Eryri, Snowden, Snowdonia, Synadoun, Synadowne, Yr Wyddfa, Fawr
It features in Nennius’s and Geoffrey’s tale of Vortigern. Vortigern sought to build a fortress on Snowdon as a defense against the Saxons, but each night, all construction completed during the previous day would disappear. Vortigern’s advisors told him that the foundation of Snowdon had to be sprinkled with the blood of a fatherless child. The king’s emissaries embarked on a search for such a child, and returned with a young Ambrosius (in Nennius) or Merlin (in Geoffrey of Monmouth).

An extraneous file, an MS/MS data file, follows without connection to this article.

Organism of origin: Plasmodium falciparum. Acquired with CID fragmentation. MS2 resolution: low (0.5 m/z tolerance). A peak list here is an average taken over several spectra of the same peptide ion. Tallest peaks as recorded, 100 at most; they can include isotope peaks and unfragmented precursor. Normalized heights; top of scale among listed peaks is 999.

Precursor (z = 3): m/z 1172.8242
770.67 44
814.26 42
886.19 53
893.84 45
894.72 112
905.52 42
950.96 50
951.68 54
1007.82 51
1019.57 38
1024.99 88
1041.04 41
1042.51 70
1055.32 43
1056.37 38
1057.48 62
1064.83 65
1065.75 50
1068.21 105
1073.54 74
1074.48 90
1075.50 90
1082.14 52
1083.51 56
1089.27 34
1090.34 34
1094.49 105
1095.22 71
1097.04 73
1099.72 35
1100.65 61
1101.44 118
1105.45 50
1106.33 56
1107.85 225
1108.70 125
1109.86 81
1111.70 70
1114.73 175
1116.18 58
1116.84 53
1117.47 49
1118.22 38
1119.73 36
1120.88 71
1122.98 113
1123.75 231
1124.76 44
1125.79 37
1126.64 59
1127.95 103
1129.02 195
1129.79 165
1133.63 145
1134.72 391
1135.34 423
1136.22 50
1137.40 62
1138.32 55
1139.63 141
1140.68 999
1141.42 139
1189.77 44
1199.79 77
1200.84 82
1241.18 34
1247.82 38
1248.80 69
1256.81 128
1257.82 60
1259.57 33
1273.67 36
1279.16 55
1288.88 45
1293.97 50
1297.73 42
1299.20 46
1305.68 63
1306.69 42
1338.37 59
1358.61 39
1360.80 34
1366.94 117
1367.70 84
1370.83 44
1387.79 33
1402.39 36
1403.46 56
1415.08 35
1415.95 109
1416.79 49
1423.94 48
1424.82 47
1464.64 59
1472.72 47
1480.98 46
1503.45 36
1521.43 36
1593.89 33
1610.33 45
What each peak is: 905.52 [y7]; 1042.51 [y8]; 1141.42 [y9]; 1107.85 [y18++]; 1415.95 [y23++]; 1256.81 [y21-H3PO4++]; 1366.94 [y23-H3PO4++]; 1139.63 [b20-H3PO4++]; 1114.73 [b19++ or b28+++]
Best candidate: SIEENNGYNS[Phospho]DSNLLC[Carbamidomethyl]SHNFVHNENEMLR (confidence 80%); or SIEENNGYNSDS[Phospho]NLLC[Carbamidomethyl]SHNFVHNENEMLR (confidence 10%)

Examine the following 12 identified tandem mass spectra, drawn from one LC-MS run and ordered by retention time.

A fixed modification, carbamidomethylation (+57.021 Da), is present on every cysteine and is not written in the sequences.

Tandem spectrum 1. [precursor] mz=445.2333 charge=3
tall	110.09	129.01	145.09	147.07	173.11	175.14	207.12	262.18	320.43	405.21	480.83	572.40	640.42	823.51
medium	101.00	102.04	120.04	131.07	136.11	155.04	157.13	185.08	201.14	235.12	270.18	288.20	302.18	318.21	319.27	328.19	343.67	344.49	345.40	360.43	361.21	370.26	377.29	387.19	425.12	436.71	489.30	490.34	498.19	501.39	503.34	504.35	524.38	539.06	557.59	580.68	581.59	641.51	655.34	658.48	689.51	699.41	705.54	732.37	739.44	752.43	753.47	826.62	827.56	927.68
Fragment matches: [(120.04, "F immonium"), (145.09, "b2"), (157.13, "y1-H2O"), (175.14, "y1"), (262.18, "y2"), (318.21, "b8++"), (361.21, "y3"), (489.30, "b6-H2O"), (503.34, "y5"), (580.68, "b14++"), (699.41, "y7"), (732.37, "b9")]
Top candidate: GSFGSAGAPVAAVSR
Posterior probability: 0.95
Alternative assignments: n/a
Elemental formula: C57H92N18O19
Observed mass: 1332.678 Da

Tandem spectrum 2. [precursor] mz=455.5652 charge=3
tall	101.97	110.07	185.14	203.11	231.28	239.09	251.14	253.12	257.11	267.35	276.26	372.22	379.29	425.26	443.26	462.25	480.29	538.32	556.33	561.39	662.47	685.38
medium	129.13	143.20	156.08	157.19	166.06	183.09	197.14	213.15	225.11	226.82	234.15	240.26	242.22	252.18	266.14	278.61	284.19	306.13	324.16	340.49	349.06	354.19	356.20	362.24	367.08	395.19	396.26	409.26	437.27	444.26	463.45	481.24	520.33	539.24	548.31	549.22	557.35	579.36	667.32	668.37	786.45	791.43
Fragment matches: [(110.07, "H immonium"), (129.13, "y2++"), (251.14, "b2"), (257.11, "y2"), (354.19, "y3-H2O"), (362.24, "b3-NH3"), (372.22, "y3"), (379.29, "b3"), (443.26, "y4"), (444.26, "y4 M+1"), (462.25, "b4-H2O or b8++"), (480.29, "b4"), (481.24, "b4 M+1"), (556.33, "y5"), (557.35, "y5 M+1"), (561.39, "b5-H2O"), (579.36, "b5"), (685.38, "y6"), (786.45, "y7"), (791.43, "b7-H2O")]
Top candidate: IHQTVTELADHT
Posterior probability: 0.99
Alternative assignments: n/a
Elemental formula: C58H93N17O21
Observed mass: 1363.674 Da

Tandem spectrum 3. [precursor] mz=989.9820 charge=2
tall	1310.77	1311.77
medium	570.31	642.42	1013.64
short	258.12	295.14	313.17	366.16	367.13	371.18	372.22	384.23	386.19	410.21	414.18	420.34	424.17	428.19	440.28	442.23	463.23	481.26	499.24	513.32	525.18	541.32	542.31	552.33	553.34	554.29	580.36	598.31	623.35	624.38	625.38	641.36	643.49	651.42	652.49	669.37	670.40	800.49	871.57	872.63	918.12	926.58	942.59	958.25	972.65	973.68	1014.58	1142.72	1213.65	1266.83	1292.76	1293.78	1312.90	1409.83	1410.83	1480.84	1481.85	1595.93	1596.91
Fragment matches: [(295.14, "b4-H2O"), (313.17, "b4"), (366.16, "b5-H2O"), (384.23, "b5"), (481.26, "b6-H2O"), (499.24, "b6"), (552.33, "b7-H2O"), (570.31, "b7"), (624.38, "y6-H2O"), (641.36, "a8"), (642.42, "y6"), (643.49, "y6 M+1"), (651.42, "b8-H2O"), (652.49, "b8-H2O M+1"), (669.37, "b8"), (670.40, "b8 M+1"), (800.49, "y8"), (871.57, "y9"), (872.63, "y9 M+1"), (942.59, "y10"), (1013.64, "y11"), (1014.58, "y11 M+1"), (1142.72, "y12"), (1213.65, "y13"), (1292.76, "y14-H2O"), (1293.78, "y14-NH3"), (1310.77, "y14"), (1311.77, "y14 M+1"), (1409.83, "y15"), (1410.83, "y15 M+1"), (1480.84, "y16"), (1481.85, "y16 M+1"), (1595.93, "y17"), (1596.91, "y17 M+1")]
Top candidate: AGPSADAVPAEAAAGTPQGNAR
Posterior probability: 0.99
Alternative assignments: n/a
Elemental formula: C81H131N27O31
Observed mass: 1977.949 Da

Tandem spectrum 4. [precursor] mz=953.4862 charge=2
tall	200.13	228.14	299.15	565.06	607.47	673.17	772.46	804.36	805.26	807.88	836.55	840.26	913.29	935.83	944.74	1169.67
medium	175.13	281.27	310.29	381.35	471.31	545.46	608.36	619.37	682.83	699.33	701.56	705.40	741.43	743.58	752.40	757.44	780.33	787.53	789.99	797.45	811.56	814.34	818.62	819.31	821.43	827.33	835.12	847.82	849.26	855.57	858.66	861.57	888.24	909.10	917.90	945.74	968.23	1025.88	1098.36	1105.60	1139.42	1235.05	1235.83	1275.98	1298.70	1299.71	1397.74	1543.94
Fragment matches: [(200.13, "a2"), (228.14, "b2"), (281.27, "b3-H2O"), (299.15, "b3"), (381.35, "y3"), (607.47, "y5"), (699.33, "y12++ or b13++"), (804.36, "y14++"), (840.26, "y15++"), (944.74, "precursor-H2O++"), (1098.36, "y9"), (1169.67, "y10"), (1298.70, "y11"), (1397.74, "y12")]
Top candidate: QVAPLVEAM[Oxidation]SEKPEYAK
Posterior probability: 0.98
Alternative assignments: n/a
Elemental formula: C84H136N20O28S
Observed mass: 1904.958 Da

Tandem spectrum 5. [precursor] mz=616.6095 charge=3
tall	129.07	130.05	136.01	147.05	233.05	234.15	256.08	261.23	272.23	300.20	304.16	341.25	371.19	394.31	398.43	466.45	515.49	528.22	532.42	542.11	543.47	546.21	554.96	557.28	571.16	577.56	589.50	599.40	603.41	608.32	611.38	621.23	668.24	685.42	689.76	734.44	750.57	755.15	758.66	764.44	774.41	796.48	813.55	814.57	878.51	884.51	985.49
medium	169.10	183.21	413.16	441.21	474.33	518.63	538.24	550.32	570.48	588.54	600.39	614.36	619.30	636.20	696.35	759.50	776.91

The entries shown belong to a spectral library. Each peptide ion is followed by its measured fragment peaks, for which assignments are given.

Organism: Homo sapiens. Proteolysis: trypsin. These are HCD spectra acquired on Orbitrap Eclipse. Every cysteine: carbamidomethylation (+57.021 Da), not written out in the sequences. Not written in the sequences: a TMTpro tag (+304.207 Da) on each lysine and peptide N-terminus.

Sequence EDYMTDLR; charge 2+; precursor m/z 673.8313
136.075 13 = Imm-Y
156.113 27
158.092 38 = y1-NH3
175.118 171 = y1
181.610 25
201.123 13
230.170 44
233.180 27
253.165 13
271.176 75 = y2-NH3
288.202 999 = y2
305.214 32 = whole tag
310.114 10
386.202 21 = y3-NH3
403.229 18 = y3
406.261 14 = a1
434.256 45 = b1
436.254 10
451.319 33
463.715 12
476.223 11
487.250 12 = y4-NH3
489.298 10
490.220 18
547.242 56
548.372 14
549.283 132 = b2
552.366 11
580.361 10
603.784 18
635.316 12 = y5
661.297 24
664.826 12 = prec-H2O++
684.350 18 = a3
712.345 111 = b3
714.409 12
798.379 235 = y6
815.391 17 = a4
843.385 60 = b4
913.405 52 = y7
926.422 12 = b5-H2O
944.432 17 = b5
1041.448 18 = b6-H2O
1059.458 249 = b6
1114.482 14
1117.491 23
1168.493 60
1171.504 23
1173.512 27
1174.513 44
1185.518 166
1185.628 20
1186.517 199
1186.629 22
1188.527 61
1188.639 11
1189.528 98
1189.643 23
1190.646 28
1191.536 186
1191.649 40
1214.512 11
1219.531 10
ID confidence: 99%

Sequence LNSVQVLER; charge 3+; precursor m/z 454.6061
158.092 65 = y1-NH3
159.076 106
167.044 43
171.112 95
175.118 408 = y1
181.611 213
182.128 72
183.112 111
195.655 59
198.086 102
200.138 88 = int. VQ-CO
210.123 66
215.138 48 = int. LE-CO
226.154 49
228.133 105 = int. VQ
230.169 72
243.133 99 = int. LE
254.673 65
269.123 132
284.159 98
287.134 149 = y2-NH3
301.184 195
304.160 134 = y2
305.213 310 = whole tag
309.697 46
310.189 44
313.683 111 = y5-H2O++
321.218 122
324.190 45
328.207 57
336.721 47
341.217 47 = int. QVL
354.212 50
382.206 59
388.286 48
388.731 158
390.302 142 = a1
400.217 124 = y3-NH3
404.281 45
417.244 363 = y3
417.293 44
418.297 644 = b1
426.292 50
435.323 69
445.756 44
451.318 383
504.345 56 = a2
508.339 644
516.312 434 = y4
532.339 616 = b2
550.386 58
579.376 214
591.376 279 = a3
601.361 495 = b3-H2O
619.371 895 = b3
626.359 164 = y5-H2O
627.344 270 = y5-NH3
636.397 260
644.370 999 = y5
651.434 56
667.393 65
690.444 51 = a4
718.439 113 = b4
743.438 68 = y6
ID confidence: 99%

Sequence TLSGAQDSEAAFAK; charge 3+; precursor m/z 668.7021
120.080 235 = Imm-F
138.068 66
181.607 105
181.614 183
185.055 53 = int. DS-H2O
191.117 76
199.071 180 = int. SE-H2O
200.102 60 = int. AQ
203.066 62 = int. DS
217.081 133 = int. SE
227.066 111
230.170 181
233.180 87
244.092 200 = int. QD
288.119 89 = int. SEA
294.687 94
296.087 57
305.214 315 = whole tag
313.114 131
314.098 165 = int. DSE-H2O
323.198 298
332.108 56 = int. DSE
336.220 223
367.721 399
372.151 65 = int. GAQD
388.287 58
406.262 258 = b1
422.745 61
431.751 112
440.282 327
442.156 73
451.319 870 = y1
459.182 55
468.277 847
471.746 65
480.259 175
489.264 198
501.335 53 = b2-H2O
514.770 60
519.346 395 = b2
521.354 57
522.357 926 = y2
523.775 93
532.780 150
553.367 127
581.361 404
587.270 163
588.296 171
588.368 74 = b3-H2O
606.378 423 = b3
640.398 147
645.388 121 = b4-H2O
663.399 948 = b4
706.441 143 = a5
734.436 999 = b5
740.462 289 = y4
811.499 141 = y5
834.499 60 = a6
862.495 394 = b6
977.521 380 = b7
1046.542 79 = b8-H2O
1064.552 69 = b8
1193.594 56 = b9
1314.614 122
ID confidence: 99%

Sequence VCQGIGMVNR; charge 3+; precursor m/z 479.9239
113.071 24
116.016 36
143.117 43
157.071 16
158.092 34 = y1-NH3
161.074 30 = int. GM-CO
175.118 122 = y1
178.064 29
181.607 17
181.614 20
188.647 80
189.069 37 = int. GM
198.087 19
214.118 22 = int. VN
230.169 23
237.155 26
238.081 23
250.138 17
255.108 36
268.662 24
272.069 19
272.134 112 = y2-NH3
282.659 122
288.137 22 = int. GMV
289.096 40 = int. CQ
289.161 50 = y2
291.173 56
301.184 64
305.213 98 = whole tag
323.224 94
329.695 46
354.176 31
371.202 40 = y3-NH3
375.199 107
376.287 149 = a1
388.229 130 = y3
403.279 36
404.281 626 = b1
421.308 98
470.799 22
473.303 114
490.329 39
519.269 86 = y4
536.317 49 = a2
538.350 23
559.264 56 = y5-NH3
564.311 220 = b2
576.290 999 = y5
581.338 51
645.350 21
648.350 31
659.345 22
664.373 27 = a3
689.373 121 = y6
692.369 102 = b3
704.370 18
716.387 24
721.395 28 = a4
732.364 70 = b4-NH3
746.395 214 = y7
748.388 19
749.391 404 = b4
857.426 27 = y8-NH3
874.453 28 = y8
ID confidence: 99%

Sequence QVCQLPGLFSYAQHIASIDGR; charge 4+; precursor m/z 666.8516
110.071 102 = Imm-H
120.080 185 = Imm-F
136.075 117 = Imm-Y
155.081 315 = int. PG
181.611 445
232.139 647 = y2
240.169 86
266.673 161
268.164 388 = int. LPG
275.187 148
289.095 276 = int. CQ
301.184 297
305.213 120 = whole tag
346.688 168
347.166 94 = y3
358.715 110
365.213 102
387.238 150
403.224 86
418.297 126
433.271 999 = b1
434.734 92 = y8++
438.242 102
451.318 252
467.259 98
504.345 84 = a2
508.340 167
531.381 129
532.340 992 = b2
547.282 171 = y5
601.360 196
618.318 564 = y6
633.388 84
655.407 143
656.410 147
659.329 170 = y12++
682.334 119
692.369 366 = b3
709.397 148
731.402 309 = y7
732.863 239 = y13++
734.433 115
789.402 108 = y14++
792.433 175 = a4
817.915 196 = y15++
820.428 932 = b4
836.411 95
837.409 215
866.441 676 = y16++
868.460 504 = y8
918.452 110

The child prevented his own execution by showing Vortigern a lake hidden beneath the foundation of the fortress. Within the lake, the child revealed two worms or dragons, one white, one red. The creatures fought each other, and the white was victorious, which, the child said, foretold Vortigern’s eventual defeat. Vortigern fled Snowdon, which became known as Dinas Emrys. According to the Welsh tale of Lludd and Llefelys, the dragons had been buried in Snowdon by Lludd, son of the king of Britain.
Snowdon is named as the capital of Wales in Historia Meriadoc. In Renaut de Bâgé’s Le Bel Inconnu, it is a city at the base of the Snowdon mountains, perhaps to be identified with Segontium. It was ruled by Esmeree the Blonde, Queen of Wales, but it was laid waste by two sorcerers named Mabon and Evrain, until Gawain’s son, Guinglain, traveled to the city and lifted the curse by killing the enchanters.
Valbone | The Legend of King Arthur